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Perspective ARTICLE

Front. Neurol., 10 May 2016 | https://doi.org/10.3389/fneur.2016.00071

A Personalized Approach to Parkinson’s Disease Patients Based on Founder Mutation Analysis

imageNir Giladi1,2*, imageAnat Mirelman1,2, imageAvner Thaler1,2 and imageAvi Orr-Urtreger2,3
  • 1Laboratory for Early Markers of Neurodegeneration, Department of Neurology, Tel-Aviv Sourasky Medical Center, Tel Aviv University, Tel Aviv, Israel
  • 2Sackler School of Medicine, Tel Aviv University, Tel Aviv, Israel
  • 3Genetic Institute, Tel Aviv Sourasky Medical Center, Tel Aviv, Israel

While the phenotype of Parkinson disease (PD) is heterogeneous, treatment approaches are mostly uniform. Personalized medicine aims to treat diseases with targeted therapies based on cumulative variables, including genotype. We believe that sufficient evidence has accumulated to warrant the initiation of personalized medicine in PD based on subjects genotype and provide examples for our reasoning from observations of GBA and LRRK2 mutations carriers. While PD patients who carry the G2019S mutation in the LRRK2 gene seem to develop relatively mild disease with more frequent postural instability gait disturbance phenotype, carriers of mutations in the GBA gene tend to have an early onset, rapidly deteriorating disease, with more pronounced cognitive and autonomic impairments. These characteristics have significant implications for treatment and outcome and should be addressed from an early stage in the attempt to improve the patient’s quality of life.

Introduction

Parkinson disease (PD) is a complex neurodegenerative disorder affecting older adults. The etiology of PD is heterogeneous, genetic, and multi-factorial, resulting in a highly variable clinical course, spanning from a slowly progressive, benign course to a rapidly progressive, disabling disease (1, 2).

Parkinson disease is a highly variable disease; it can start early in the 3rd or 4th decade of life, or as late as the 10th decade, the predominant symptom can be tremor, or the disease phenotype might be non-tremulous with gait, postural impairments, or rigidity as the main features. PD can involve late or early cognitive and behavioral changes, early or late autonomic disturbances, and various manifestation of pain or sleep disturbances (35). However, in spite of this large diversity in clinical features, the therapeutic approach, as reflected in therapeutic guidelines, is uniform and symptom oriented, with the exception of age and cognitive state as factors influencing clinical decisions (6, 7). Recent understanding of the significant contribution of multiple gene loci to the risk of developing PD, as well as to the disease phenotypic clinical course, raise the possibility of tailoring an individualized therapeutic strategy based on the patients’ genetic and personal background (8).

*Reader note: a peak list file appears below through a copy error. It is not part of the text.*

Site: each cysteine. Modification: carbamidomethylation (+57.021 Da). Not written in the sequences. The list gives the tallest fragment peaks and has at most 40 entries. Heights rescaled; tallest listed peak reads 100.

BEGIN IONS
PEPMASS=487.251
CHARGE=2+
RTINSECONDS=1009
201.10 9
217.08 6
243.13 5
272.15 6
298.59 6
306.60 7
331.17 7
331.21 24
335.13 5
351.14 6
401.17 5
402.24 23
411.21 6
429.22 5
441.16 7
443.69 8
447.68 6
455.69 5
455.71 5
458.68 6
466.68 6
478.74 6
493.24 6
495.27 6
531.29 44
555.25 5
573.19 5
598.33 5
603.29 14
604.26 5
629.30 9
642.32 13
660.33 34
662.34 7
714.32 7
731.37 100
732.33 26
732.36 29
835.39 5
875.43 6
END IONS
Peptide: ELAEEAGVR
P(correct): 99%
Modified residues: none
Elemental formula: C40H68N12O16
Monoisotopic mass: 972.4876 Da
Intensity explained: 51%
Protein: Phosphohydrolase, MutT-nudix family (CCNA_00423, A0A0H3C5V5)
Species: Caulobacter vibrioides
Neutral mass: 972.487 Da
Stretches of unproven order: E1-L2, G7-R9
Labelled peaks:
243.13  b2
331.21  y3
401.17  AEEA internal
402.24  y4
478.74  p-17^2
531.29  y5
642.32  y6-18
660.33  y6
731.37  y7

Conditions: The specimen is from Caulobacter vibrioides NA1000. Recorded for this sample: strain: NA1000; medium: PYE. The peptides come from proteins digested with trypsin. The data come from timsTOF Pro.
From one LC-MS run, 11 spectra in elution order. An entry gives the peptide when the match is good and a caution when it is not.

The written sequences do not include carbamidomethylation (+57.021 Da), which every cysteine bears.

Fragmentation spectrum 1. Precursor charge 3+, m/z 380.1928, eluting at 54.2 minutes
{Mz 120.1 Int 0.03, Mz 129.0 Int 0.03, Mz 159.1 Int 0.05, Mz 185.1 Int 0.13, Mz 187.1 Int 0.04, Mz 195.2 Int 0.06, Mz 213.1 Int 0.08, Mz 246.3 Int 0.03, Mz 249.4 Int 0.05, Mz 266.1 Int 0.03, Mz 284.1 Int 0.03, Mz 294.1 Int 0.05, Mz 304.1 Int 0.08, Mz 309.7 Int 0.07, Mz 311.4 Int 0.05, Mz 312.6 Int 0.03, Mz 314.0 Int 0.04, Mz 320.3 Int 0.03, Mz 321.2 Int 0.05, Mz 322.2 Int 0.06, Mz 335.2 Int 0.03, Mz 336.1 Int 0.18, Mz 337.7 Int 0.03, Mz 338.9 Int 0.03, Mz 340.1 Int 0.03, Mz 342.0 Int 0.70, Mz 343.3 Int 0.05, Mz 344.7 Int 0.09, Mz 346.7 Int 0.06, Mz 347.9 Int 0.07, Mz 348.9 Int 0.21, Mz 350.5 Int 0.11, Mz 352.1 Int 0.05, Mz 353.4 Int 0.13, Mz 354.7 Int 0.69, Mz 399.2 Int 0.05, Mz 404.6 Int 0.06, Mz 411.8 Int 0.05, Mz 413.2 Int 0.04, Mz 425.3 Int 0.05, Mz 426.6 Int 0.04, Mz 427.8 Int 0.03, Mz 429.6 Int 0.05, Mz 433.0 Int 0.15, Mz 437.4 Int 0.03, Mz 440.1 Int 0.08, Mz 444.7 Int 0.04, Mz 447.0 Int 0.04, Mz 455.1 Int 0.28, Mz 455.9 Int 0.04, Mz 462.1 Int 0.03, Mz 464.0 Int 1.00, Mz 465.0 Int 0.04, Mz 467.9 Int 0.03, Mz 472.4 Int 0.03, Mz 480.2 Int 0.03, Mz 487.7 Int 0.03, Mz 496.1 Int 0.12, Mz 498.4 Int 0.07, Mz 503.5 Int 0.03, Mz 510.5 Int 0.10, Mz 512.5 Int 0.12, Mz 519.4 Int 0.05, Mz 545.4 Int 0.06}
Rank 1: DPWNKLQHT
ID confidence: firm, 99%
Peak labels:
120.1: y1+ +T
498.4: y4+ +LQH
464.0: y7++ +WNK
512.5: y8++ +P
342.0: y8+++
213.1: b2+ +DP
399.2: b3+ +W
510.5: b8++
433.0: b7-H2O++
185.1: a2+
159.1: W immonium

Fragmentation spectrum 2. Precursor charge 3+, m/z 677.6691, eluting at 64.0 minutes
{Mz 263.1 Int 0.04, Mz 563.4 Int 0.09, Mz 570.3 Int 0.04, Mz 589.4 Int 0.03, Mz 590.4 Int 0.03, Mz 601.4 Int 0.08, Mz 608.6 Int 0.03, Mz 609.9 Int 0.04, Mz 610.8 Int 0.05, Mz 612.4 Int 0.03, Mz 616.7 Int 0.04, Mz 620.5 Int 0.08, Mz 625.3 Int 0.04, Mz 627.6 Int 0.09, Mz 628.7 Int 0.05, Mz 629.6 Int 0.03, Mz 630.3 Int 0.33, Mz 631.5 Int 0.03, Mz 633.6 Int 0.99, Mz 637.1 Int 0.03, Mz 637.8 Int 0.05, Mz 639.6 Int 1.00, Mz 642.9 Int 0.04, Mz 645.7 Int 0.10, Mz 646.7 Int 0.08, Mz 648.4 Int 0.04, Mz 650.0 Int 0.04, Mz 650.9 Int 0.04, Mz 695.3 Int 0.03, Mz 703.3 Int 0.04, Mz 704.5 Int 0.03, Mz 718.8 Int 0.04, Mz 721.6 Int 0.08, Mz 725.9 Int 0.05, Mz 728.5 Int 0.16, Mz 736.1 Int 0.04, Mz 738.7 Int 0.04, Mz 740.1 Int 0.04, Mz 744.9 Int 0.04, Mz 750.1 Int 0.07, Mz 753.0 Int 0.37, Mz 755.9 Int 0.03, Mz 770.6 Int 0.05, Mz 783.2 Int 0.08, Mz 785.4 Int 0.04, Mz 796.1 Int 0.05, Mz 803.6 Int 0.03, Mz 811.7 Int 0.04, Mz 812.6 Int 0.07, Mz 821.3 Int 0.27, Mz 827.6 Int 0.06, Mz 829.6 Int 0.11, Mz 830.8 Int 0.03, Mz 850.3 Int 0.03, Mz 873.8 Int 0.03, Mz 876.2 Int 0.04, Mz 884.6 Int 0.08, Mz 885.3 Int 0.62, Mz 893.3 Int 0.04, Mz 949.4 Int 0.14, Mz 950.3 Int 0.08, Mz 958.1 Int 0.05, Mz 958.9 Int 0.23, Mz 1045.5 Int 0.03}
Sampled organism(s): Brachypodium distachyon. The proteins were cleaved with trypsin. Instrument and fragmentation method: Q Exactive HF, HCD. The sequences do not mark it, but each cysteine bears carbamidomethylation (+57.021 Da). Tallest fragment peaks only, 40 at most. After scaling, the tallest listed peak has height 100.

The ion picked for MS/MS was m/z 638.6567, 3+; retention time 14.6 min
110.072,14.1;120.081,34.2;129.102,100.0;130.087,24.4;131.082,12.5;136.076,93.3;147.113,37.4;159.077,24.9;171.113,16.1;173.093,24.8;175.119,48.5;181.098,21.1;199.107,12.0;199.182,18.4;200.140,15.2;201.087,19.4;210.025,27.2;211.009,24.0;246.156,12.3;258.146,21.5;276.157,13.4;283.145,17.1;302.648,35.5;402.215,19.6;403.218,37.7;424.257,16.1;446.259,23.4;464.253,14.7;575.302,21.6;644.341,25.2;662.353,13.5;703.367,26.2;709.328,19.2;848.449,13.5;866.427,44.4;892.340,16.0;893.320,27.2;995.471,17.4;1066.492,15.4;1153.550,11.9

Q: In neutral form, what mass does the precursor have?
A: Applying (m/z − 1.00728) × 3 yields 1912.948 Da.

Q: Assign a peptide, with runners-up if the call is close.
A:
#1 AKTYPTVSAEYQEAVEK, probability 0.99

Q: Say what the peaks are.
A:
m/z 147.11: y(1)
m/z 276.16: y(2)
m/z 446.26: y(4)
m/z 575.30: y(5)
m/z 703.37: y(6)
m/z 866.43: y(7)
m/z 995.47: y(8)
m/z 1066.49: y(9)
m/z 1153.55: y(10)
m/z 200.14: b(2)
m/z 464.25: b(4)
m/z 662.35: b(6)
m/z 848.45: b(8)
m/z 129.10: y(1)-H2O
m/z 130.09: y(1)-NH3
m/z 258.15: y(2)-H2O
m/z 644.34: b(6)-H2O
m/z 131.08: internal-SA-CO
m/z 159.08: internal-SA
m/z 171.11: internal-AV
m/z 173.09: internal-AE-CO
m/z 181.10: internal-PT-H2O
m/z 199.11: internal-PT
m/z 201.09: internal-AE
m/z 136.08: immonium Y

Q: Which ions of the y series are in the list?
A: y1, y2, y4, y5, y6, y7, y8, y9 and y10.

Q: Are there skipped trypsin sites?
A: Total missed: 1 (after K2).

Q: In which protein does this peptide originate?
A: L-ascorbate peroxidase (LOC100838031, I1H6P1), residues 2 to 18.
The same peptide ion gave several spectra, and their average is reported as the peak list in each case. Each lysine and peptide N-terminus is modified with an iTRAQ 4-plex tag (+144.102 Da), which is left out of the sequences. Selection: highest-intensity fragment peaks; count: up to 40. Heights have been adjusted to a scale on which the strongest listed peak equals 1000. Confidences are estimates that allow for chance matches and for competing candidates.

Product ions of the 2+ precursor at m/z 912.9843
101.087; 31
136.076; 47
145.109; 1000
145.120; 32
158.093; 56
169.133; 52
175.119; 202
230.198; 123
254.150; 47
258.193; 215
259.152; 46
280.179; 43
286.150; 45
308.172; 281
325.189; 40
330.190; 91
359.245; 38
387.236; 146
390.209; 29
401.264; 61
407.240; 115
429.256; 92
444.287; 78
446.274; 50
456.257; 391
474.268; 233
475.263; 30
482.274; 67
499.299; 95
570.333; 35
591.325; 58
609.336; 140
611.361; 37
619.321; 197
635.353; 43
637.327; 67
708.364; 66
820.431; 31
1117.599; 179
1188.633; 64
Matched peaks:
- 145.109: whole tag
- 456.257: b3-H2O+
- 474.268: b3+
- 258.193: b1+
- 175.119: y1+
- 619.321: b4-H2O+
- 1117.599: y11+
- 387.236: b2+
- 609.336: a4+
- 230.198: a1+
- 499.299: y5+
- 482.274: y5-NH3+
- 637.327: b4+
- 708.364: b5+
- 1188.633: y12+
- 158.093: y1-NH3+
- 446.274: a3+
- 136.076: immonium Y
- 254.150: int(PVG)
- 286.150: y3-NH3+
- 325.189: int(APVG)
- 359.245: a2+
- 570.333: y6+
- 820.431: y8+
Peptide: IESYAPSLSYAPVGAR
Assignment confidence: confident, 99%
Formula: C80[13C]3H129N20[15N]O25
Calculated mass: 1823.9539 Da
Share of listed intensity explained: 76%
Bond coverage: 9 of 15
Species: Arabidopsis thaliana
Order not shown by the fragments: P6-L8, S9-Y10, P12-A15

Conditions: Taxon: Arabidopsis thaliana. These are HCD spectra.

Ashkenazi Jews (AJ) constitute a unique population to start implementing such genetic-based personalized approach since more than one-third of AJ-PD patients have a known mutation in either the GBA (eight mutations) or the LRRK2 (G2019S) genes (9, 10). Herein, we will highlight some clinical features of GBA or LRRK2-associated PD among the AJ population and propose a new vision for personalized medicine based on genetic background. The immediate consequence of such genetic-based personalized approach is the need to genetically test for GBA and LRRK2 mutations all recently diagnosed AJ-PD patients, patients entering clinical trials and those referred to deep brain stimulation (DBS). It is important to stress that the clinical genetic correlation we report here is based mostly on retrospective data and the proposed clinical approach has never been examined in prospective long-term care. We hope this paper will lead a scientific discussion and encourage prospective studies and will be the first step in the development of a personalized approach in the development of therapeutic strategies for patients with PD.